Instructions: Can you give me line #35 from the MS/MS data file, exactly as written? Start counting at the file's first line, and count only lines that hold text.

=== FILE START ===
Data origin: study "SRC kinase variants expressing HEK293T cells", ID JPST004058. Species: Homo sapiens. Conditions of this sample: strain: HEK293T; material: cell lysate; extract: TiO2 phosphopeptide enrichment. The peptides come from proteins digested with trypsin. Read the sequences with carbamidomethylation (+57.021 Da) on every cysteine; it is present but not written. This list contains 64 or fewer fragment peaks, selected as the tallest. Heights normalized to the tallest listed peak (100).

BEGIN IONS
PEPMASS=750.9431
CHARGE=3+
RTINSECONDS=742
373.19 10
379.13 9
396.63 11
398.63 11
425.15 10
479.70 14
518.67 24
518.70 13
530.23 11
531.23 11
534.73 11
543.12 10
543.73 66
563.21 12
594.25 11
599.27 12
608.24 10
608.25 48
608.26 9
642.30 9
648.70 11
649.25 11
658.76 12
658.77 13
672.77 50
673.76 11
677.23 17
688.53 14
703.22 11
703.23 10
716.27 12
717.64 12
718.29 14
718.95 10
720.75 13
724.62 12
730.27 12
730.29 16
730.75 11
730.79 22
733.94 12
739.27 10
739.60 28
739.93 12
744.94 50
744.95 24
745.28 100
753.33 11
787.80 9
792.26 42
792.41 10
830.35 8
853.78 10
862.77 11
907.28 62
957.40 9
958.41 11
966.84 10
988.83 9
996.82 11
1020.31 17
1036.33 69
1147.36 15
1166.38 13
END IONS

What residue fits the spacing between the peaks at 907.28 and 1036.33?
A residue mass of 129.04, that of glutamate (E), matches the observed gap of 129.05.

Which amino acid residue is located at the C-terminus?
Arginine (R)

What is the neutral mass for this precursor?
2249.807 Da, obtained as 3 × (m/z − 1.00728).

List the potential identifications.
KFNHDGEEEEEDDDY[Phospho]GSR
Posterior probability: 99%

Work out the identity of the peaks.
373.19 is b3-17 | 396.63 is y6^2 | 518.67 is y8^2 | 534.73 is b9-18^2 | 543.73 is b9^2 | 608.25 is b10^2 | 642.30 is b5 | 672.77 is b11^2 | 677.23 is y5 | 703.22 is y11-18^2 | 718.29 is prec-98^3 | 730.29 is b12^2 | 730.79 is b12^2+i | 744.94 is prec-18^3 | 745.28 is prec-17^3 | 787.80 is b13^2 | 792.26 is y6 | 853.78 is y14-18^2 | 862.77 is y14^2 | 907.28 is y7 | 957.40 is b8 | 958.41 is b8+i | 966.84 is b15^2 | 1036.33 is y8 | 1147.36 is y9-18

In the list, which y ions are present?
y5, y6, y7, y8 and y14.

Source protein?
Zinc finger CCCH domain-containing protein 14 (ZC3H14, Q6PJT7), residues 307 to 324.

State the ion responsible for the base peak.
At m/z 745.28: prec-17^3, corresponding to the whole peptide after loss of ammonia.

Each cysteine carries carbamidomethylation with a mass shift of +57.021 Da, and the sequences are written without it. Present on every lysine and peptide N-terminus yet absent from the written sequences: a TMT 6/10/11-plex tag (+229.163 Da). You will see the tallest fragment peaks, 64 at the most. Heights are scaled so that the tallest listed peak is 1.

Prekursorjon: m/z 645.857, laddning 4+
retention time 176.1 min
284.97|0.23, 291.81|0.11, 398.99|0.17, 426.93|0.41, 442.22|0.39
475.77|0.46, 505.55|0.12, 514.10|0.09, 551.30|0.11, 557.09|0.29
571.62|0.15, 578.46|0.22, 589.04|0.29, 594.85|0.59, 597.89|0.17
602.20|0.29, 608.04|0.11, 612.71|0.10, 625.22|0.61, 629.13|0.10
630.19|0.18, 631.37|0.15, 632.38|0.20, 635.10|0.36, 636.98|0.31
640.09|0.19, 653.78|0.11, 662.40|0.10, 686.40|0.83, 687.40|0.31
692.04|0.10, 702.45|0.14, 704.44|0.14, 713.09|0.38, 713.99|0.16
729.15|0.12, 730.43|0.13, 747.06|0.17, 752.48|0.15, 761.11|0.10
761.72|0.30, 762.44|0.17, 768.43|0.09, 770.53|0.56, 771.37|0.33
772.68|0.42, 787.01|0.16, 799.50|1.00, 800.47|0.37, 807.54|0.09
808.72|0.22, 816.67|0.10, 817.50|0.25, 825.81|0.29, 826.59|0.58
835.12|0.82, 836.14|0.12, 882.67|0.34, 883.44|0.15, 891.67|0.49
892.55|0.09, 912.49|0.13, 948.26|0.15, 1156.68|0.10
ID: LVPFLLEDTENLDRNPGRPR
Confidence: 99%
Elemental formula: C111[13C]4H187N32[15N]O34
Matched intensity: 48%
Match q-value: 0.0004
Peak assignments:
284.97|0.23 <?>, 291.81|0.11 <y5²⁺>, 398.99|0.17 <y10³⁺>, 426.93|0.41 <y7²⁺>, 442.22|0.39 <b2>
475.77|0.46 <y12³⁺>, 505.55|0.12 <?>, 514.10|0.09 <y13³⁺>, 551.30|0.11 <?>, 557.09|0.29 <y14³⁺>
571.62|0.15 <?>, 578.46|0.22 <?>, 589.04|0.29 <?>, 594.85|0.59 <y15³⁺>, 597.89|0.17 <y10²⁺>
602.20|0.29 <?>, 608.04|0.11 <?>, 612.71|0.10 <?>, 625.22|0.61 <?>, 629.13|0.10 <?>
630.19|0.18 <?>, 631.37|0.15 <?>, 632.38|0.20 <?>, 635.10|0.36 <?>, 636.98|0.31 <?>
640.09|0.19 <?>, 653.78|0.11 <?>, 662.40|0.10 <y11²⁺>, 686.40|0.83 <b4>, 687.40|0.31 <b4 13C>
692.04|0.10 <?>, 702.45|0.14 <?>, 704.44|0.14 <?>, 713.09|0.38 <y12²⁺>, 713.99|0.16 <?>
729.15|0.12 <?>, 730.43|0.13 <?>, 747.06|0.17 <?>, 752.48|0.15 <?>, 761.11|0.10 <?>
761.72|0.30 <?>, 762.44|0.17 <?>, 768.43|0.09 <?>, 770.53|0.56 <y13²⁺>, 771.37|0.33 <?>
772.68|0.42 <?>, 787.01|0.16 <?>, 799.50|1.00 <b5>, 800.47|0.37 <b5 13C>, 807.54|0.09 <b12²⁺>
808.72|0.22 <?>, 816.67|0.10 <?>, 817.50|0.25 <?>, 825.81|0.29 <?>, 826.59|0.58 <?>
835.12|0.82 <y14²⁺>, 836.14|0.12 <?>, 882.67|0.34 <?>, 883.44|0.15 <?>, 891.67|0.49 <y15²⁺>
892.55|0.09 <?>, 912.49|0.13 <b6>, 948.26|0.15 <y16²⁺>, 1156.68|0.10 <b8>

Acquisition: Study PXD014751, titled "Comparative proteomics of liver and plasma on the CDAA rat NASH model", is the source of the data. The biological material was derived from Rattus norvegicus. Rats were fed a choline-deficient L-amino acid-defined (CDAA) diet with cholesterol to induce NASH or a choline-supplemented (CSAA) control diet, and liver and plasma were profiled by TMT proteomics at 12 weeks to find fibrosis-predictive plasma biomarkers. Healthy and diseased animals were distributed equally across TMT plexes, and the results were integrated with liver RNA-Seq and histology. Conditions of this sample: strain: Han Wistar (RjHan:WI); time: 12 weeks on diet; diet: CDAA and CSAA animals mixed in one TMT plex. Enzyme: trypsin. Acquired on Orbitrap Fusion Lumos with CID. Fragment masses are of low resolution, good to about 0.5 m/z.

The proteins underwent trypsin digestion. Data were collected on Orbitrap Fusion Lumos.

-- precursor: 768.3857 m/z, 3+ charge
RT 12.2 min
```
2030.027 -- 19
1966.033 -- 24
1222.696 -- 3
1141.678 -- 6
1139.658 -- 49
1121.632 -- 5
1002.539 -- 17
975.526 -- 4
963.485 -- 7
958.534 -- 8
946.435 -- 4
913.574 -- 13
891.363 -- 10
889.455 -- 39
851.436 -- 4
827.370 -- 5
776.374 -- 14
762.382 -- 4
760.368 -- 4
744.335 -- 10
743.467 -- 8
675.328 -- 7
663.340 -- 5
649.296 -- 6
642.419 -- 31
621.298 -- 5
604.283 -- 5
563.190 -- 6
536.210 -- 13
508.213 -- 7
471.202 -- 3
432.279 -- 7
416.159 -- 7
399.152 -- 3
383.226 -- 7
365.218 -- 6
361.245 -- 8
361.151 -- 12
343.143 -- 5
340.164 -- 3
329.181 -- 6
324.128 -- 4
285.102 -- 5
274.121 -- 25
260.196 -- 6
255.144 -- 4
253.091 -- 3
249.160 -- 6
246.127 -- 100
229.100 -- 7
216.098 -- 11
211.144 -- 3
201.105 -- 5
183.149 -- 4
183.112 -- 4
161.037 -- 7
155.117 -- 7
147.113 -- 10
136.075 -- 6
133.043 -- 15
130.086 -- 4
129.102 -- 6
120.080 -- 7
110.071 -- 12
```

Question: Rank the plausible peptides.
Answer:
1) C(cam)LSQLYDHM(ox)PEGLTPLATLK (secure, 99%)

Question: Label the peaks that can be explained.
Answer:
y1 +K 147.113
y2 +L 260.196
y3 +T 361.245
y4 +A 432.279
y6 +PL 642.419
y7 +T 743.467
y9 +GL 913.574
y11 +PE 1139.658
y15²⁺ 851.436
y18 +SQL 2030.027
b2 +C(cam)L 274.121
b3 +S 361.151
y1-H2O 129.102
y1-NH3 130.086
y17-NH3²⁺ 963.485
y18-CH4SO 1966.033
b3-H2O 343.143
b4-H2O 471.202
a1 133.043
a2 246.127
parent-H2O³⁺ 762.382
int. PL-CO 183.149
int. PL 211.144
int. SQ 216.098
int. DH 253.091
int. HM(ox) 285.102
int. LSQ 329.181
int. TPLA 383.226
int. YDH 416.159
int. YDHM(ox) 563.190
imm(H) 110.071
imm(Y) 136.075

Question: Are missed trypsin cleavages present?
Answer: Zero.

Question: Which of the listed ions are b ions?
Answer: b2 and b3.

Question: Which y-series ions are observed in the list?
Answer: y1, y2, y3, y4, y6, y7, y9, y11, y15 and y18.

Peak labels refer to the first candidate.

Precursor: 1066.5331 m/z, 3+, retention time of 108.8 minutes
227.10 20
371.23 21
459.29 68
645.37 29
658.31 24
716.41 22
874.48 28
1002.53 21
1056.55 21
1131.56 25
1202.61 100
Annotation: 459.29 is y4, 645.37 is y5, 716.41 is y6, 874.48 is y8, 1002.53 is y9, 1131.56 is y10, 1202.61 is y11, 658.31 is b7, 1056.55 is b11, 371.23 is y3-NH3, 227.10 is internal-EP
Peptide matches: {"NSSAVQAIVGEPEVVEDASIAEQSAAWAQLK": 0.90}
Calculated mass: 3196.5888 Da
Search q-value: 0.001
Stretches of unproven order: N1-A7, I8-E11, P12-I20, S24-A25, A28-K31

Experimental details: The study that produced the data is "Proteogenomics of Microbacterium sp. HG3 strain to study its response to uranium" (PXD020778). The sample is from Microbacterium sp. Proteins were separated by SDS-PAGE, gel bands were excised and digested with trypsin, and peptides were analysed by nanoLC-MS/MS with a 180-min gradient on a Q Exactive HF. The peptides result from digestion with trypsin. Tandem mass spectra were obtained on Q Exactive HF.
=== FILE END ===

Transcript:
703.23 10